After working in sales, managing sales and supporting sales for over 20 years, I’m always surprised at how few sales teams have adopted a sales process yet; and I’m even more surprised at the number of myths that still exist about sales processes. So, in the interest of helping everyone to take a few steps forward with their sales process, let’s dispel a few of the more common myths now.
Myth 1: Sales is Not a Process
Deming said, “if you can’t describe what you’re doing as a process, then you don’t know what you’re doing.” That’s as true for sales at it is for manufacturing or accounting.
In spite of all the evidence to the contrary, however, there are still those from senior leaders to entry-level sales reps that believe that “good people skills” or “closing techniques” are the only important elements of the sales role.
Yes, personality still plays an important role in winning new business. But the most effective sales personality is the individual who recognizes the strength of a solid sales process. This phenomenon is discussed in detail in The Challenger Sale. Challenger sales people have their own processes for building relationships, and they mash these up against the processes and coaching that they receive from the organizations they choose to work with.
One of the most effective processes a challenger seller uses is what we have come to call a “challenger presentation” – it uses a specific presentation approach to deliver valuable and insightful information to prospects. Click here to download the Challenger Sale Commercial Learning and Teaching Presentation e-Book.
Myth 2: Sales Processes are Like Other Business Processes
At the other end of the scale are individuals who assume that sales processes are like any other business process. This approach generally results in over-engineered and overly-rigid sales processes. These processes don’t allow for the individuality of the sales rep, the customer, or the flexibility to bend within the context of the situation.
Worse still, this approach sends reps the message that leaders believe that anyone can do the job of the rep just by following the process. The result is disengaged and unhappy reps that are even less effective at closing new business than they would be with no process at all.
Successful sales processes are like a wheel. They’re both rigid and flexible. Rigid enough to have RIMS (be repeatable, measurable, improvable and scalable) and flexible – like a tire – so they have the ability to account for the human factor. In other words, they are a combination of personality and process.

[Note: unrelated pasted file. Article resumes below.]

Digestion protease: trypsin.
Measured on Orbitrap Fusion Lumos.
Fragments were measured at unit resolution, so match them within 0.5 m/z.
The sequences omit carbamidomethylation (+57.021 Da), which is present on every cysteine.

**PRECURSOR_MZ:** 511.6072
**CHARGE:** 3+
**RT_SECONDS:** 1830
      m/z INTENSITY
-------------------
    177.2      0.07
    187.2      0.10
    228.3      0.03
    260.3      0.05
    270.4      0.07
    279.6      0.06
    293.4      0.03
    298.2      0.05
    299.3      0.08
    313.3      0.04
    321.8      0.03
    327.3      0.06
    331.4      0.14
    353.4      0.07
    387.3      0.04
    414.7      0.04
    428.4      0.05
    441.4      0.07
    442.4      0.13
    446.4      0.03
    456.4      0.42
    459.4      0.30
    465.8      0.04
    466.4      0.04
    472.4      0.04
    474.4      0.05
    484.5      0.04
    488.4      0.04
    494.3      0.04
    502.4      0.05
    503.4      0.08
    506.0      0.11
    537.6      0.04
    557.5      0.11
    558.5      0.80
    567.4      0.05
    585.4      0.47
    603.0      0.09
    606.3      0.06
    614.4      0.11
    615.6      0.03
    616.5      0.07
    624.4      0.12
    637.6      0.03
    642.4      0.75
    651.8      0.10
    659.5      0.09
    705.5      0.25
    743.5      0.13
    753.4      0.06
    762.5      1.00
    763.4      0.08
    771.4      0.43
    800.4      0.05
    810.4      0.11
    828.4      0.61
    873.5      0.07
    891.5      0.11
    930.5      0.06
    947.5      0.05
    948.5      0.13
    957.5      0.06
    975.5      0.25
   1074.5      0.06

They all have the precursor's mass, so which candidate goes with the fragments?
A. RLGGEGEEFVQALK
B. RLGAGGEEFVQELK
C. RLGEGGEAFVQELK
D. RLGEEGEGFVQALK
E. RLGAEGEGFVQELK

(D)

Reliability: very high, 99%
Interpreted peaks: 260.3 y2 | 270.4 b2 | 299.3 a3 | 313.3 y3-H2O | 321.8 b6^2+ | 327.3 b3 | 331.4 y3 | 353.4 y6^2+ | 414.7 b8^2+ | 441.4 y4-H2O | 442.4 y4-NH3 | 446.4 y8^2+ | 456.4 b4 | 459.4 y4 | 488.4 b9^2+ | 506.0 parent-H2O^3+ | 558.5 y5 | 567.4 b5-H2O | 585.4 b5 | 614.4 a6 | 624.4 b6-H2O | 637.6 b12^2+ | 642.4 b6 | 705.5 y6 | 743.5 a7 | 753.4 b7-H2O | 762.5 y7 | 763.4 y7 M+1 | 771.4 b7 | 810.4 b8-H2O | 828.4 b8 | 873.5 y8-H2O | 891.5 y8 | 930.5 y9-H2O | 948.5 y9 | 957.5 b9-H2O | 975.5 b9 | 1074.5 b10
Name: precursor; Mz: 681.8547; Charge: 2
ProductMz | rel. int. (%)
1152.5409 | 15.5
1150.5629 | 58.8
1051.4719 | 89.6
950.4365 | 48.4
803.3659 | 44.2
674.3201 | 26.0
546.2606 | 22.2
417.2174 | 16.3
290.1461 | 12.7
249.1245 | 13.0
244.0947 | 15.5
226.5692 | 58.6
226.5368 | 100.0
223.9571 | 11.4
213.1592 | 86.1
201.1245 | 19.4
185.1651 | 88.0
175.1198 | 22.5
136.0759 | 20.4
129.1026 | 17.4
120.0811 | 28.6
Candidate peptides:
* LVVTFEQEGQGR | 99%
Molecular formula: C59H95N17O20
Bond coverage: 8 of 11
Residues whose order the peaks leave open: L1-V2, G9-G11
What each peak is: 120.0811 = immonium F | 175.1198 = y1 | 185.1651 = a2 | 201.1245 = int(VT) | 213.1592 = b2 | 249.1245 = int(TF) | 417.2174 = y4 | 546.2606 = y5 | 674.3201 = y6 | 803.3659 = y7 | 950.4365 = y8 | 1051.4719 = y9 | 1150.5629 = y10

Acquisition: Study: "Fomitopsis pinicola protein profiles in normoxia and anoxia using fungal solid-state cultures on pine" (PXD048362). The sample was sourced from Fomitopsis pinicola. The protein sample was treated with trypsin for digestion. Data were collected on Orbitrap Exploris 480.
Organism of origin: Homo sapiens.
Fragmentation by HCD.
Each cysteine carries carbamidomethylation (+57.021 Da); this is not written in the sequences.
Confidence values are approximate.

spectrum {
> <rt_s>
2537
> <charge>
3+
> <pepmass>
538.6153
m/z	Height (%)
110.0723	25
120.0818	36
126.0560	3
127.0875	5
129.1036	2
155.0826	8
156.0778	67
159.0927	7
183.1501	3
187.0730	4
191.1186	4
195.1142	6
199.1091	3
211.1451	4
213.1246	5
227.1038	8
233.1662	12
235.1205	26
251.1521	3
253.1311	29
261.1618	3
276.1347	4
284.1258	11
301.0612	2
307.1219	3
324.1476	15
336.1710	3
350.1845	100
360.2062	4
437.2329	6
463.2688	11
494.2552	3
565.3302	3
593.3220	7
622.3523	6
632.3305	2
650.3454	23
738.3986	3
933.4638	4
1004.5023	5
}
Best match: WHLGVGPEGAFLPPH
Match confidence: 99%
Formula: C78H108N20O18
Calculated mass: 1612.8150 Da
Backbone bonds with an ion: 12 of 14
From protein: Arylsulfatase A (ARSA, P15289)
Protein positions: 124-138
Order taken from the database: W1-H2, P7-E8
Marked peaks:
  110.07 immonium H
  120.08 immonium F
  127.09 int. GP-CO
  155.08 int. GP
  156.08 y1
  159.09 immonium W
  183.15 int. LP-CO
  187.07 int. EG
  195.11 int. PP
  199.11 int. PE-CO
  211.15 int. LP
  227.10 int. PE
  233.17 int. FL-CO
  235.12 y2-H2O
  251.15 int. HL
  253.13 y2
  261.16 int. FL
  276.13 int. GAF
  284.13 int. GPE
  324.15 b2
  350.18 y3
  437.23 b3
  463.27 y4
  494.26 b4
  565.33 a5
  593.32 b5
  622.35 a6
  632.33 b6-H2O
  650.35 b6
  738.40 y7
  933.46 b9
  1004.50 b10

Myth 3: A CRM Solution is Required for Sales Process
Successful sales managers were using sales processes many years before modern CRM solutions became available. Microsoft Excel remains one of the most popular sales process applications, and intranet tools like SharePoint enable Excel-based sales processes to be tracked across a team.
In fact, our research has found that when sales leaders develop, test, and refine a sales process before rolling out a CRM solution, their CRM solution rollout tends to be much more successful.
Myth 4: Sales Processes are Built Into CRM Solutions
This myth is propagated by the sales and marketing hype surrounding CRM solutions. After getting a beautiful and well-scripted demo, it is easy for leaders to walk away with a sense that an investment in a CRM solution will deliver a pipeline-management approach that will solve their sales management gaps.
The reality, however, is that sales processes differ widely from company-to-company – even within the same industry. About 59% of the CRM projects we are asked to bid on are for “rescues” when leadership realizes that CRM is not delivering the promised results. Many of those fail because they tried to leverage the out of box CRM sales process. Every company needs to develop, and refine, a sales process that is unique to their products, culture and customers.
Myth 5: The First Step for a CRM Project Should be to Design a Sales Process
Again, it is easy to understand how organizations come to this mistaken conclusion about their CRM project. Looking at built-in functionality for lead and opportunity management, and pipeline reporting, can be a siren song luring the sales leader or system administrator to believe this should be leveraged right away.
But successful CRM projects focus first on bringing efficiency and visibility to existing processes. Forcing the team to not only learn new software, but also a new process, almost inevitably results in a failure to fully launch the CRM solution. For many organizations CRM success might mean starting with better contact management or call reporting, and only adding sales process once the other functionality has been fully adopted.
What has your experience been with sales processes? Share your successes and frustrations below.